Our main project was finishing ‘Vision of Hope’, a rescue centre that will house at least 30 girls who had previously been living on the streets. The staff try to reunite them with their families, get them back into education and give them a better future to lift them out of the hopelessness they have found themselves in. The new centre will replace an existing unit that is too small and lacking in basic facilities. There were window frames to paint, floors to scrub and lavender colour to apply to the outside walls – very distinctive! Each morning we spent several hours there and my son really enjoyed the decorating and being part of the team effort to prepare the building for its new inhabitants.
In the afternoons we were able to visit several local projects and churches who were caring for the many poor, homeless and orphaned children in Lusaka. One afternoon we went to ‘Chisomo’, a drop-in centre for street boys, we spent some time with Crispin who was the same age as my son. He had lived on the streets for quite some time and had recently started visiting Chisomo. We read a book to him about dangerous animals and showed him some pictures of our family and friends back home. We then went outside and played frisbee and catch. The more they played together, the more they both opened up and they were soon having a great time playing and inventing new games. Crispin came and gave my son a big hug when it was time for us to leave – we hope and pray that Crispin is able to find somewhere to live, get into a school, and be surrounded by people to love and care for him.
One morning we headed into the centre of Lusaka and walked around behind the inter-city bus station. There we found a group of 10-15 boys who called this alleyway ‘home’. They emerged from doorways and derelict buildings sniffing rags soaked in some kind of solvent that makes them ‘high’. We started talking to a boy called ‘Bright’. He was the same size as my son but was probably a few years older. He had lost his parents and had been kicked out by his grandmother because she was unable to accommodate him or feed him. Many grandparents end up caring for a large number of orphaned grandchildren, but with meagre incomes and very small houses, they are not always able to offer a home to all of them. We were able to tell Bright about Chisomo and encourage him to visit it to give him the opportunity of getting off the streets. Soon we were surrounded by a few more boys, they found my son’s fair skin and blonde hair fascinating and were all reaching out to stroke his hair and touch his arms. One boy even tried to take his shoes off to put on his own bare feet!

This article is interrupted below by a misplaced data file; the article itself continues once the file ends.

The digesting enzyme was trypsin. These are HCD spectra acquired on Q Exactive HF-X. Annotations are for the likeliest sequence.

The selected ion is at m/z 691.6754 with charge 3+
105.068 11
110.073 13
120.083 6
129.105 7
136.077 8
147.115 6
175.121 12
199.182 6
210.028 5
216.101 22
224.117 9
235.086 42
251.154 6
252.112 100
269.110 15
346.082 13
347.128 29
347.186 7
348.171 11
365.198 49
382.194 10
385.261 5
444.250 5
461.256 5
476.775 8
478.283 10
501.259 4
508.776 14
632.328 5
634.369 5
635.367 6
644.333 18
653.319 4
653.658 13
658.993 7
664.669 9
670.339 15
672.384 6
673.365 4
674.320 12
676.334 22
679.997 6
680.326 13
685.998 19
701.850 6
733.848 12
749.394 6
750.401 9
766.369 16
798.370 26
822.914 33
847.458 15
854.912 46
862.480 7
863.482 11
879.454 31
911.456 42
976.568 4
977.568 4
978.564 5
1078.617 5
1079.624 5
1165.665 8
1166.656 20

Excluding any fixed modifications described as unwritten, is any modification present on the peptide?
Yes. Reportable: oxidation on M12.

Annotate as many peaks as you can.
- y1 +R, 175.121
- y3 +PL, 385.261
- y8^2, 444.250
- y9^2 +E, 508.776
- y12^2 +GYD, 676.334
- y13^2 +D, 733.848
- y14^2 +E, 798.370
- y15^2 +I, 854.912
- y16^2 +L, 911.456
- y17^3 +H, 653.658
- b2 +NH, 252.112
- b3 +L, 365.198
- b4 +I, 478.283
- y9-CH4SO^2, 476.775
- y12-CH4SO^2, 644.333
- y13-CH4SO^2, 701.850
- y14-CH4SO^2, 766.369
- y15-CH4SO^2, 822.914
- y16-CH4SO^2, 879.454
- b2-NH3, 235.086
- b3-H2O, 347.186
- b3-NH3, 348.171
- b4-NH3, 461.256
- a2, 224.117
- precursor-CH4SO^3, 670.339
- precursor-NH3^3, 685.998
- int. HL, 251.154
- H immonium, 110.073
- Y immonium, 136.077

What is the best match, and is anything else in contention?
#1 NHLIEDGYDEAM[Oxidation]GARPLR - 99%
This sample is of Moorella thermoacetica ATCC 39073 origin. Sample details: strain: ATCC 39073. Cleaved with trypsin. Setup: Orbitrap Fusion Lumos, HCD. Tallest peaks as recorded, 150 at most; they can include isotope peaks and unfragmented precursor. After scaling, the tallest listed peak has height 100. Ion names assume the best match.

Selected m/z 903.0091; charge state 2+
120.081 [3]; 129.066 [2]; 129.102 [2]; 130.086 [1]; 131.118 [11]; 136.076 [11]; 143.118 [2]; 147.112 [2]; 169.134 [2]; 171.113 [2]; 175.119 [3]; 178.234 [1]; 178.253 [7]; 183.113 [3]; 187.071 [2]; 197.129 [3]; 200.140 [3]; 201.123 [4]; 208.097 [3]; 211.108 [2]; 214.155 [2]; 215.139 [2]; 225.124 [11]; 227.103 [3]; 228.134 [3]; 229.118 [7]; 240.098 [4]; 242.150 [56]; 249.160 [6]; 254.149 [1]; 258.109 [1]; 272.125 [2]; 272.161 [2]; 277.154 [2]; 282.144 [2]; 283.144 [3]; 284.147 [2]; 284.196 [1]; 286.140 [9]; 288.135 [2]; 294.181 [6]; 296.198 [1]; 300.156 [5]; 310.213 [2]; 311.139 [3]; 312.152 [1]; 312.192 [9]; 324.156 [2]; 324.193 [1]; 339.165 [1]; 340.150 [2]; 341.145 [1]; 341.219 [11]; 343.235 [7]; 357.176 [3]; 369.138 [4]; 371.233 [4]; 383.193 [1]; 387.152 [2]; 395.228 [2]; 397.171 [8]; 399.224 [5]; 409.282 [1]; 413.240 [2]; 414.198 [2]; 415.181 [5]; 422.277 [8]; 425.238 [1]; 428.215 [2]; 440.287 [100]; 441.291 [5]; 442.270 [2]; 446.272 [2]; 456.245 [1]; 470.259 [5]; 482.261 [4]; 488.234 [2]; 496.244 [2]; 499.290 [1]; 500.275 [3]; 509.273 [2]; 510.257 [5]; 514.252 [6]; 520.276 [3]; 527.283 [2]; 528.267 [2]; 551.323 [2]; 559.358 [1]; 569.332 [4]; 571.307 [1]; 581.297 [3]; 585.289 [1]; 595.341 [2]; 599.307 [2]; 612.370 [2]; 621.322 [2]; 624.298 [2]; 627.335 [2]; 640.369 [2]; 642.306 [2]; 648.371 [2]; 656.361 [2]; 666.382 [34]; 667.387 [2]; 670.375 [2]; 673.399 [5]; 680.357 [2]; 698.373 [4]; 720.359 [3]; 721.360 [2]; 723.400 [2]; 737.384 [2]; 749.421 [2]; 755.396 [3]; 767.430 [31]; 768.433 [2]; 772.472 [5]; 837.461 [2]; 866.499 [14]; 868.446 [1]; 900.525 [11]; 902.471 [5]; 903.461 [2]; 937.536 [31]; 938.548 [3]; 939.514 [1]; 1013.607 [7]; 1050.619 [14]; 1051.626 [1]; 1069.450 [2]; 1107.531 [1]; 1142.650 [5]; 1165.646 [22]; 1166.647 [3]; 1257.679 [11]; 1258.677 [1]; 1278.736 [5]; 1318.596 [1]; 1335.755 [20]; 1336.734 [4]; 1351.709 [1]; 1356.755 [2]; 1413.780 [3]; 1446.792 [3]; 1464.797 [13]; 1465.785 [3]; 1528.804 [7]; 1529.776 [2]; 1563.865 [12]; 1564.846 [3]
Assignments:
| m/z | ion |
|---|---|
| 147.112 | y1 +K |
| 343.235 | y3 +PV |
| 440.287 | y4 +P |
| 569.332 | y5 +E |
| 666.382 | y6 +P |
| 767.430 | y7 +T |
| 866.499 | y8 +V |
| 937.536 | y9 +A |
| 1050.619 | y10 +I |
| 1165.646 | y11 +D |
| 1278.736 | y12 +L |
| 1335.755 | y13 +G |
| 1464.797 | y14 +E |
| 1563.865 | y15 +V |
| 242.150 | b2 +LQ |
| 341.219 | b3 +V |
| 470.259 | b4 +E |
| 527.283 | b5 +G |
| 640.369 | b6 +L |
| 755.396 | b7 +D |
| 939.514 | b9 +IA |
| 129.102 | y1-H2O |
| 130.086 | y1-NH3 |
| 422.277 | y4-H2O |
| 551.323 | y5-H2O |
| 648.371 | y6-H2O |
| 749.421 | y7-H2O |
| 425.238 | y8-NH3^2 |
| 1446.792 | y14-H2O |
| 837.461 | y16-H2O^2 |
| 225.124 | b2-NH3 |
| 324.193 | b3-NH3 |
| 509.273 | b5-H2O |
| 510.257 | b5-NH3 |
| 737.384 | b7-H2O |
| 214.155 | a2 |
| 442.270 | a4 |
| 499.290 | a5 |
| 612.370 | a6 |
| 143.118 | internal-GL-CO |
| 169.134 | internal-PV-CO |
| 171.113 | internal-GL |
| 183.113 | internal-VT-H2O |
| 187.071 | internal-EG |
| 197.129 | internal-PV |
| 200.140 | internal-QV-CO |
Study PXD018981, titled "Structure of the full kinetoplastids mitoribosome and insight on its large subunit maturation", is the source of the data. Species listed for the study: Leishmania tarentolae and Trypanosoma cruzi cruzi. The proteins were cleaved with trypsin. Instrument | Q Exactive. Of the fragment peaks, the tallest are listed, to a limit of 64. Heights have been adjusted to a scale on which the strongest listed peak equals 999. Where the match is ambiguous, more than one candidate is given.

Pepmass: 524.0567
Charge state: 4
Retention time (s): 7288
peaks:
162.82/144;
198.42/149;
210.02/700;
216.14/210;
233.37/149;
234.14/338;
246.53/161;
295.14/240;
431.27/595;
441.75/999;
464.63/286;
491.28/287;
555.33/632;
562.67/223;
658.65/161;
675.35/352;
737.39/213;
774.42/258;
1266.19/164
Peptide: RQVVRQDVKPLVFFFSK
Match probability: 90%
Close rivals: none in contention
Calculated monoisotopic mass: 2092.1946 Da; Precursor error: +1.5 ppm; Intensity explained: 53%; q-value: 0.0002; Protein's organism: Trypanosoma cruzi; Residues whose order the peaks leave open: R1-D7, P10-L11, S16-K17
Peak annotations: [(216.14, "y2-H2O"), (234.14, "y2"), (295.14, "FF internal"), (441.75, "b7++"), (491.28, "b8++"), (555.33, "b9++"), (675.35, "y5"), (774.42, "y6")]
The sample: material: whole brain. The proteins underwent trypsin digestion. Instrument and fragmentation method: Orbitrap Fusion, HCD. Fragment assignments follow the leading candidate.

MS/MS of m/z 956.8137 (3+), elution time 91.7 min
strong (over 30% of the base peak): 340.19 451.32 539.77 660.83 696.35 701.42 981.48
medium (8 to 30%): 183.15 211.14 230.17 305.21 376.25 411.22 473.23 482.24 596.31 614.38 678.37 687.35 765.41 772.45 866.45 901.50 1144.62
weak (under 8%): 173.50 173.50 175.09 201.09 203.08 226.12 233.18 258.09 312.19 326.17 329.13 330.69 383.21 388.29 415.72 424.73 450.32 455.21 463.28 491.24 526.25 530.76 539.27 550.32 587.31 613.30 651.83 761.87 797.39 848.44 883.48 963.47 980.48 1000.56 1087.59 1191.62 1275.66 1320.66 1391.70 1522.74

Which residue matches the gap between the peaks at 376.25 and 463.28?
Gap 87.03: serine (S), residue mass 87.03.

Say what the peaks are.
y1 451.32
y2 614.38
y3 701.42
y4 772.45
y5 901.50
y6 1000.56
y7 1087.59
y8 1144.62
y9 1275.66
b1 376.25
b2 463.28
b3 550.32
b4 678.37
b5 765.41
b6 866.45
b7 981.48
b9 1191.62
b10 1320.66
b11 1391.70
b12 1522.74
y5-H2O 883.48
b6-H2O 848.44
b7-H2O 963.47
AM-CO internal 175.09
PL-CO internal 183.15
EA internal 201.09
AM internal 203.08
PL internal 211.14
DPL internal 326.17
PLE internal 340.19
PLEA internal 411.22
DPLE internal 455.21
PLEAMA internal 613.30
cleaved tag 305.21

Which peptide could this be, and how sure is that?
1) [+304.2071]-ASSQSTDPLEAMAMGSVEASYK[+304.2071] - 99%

Before returning to the familiarity and relative opulence of home, we had a chance to visit Victoria Falls on the Zambia/Zimbabwe border and had another opportunity to see more animals in the wild. This time we also saw elephants and giraffe as well as a wide variety of birds that live along the Zambezi River.
After 3 weeks away, neither of us wanted to return home. We had experienced the beauty and wonder of Africa, but also the hopelessness and despair in which many people exist. We know that our brief visits will have brought a glimmer of joy to the people that we met, and our efforts with a paintbrush have helped create a home for the girls who have now moved in to Vision of Hope.
If you’re a dad and would like to experience a volunteer trip with your child, you can join CVM and Mission Direct in Moldova next July. More details on the CVM website.